suspension to cause either over-issue or depreciation, and affirmed that both were wholly impossible.

In 1803, Lord King, caring little now for the argument of tendency, demonstrated by the plainest evidence of facts, that the depreciation had actually taken place; indeed the market price of gold having risen above its mint price, distinctly proved it; and the only wonder is, that Mr. Thornton and Mr. Horner should not, in discussing the subject the year before, have come to the same conclusion.

It was not in the nature of this depreciation to stop, while its cause continued to operate. Mr. Pitt and his supporters, of course, denied it. He who, from his sanguine nature, had refused to believe in the existence of the army assembled at Dijon in 1800, and charged with disaffection a respectable mercantile man for writing to his London correspondent that this force was about to cross the Alps, and who never would listen to any account of it until it had destroyed the power of Austria at Marengo, might well be expected to shut his eyes against all the facts from Change-alley, and all the arguments of Lord King, to show that he had intruded into the country a debased currency, when he banished all gold from its circulation. But the transactors of traffic all over the world were as deaf to the charmer of the senate, as he was blind to the facts before his eyes; and the bank-note soon fell to the price of 17s. and 18s. for a pound. Lord Grenville, to his great honour, was the first among the authors of the mischievous policy of 1797 to perceive its consequences, and through the rest of his life he was the man who most deeply regretted it.

In 1811, this evil had gone on to such a length, that the market price of gold rose from the mint price of 3l. 17s. 10 d. to as high as 5l. 8s., and at one moment it even reached 5l. 11s., amounting to 42 per cent. of rise, and corresponding to an equal depreciation; so that the pound-note was at this time sunk to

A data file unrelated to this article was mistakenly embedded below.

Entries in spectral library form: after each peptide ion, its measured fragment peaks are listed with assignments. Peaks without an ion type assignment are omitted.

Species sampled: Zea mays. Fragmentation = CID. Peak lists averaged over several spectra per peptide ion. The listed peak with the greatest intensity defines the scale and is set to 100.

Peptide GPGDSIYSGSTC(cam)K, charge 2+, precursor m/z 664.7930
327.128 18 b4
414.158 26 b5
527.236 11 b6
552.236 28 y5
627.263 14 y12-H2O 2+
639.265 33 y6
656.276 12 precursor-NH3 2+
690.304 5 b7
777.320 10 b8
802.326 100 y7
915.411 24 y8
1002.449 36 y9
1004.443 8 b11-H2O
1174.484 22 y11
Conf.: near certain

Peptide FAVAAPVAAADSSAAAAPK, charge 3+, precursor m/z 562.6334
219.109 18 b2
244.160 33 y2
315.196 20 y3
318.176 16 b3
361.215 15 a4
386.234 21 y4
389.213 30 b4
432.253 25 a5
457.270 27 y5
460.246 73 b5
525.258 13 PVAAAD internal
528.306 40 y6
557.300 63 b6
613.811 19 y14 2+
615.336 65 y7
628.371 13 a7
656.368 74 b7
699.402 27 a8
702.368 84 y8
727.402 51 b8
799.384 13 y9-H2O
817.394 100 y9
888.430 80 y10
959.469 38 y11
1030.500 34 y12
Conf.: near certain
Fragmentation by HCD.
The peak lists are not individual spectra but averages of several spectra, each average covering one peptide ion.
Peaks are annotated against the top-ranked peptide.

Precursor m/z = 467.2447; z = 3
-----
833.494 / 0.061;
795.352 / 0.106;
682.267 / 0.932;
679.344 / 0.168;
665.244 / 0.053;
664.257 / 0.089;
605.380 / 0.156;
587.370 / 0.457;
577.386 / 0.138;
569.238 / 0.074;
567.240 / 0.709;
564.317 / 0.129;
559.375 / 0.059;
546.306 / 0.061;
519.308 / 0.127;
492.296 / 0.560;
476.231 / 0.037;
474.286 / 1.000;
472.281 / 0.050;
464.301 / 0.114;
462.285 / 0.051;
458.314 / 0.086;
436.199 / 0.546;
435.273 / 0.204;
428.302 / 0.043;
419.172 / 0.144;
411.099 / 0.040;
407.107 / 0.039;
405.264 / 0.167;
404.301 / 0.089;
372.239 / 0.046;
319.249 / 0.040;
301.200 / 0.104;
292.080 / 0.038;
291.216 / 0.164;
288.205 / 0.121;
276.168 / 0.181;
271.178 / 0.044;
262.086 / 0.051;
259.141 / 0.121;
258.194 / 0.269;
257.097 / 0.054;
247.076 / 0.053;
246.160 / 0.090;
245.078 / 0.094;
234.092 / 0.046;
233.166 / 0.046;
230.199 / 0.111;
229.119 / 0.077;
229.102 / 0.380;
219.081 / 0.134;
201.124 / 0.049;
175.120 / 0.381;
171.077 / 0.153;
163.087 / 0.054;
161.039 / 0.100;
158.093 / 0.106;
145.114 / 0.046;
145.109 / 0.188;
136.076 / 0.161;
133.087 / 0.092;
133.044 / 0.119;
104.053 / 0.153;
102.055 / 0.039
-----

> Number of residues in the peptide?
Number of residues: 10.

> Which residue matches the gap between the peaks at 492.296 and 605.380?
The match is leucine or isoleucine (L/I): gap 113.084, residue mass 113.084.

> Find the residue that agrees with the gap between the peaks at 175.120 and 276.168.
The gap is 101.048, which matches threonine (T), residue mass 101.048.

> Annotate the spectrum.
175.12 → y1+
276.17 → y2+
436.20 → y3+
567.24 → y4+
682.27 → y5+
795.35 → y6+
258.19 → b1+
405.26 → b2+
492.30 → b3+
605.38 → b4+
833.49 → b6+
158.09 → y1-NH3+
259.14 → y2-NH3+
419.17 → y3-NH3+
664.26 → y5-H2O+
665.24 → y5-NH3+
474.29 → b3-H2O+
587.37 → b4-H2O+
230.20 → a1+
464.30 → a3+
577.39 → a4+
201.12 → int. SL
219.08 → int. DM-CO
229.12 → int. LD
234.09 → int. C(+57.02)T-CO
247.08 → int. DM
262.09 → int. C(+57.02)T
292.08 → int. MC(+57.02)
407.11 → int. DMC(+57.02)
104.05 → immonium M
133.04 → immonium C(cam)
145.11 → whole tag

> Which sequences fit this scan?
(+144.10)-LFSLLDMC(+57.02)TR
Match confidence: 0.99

about 148. value in specie. Accordingly, a regular traffic was carried on in this article; guineas and silver were bought and sold at this premium, and bank-notes were take at this discount.

This was the time chosen by the House of Commons for voting, by a great majority, a resolution that the bank-note was worth twenty shillings, or that a guinea in gold was worth a pound-note and a shilling, and, with admirable consistency, to pass a law making it a misdemeanor to give more or less! There was but one farther step for such a body to take, and that was to declare, that two and two are equal to six, and to imprison any one who reckoned differently.

In spite of this gross and revolting absurdity, without any parallel in the history of deliberative bodies, and only to be matched in the annals of pampered despots mad with the enjoyment of power, the depreciation continued; the gold was wholly excluded from circulation; all that the mint coined was instantly exported; neither debtors nor creditors knew how to reckon, and no man could tell the value of his property. In truth, the havoc which the depreciation had made with all the dealings of men was incalculable. Those who had lent their money when the currency was at par, were compelled to receive the depreciated money in payment, and thus to lose 30 or 40 per cent. of their capital. Those who had let land or houses on lease, must take so much less rent than they had stipulated to receive. Above all, those who had lent their money to the country were obliged to take two-thirds only of the interest for which they had bargained, and were liable to be paid off with two-thirds of the principal. Any considerable fluctuation in the money circulation ever produces habits of gambling and extravagance; and all the mercantile transactions of the community, as well as all its private concerns, assumed this complexion, to which the wicked and absurd policy of the Orders in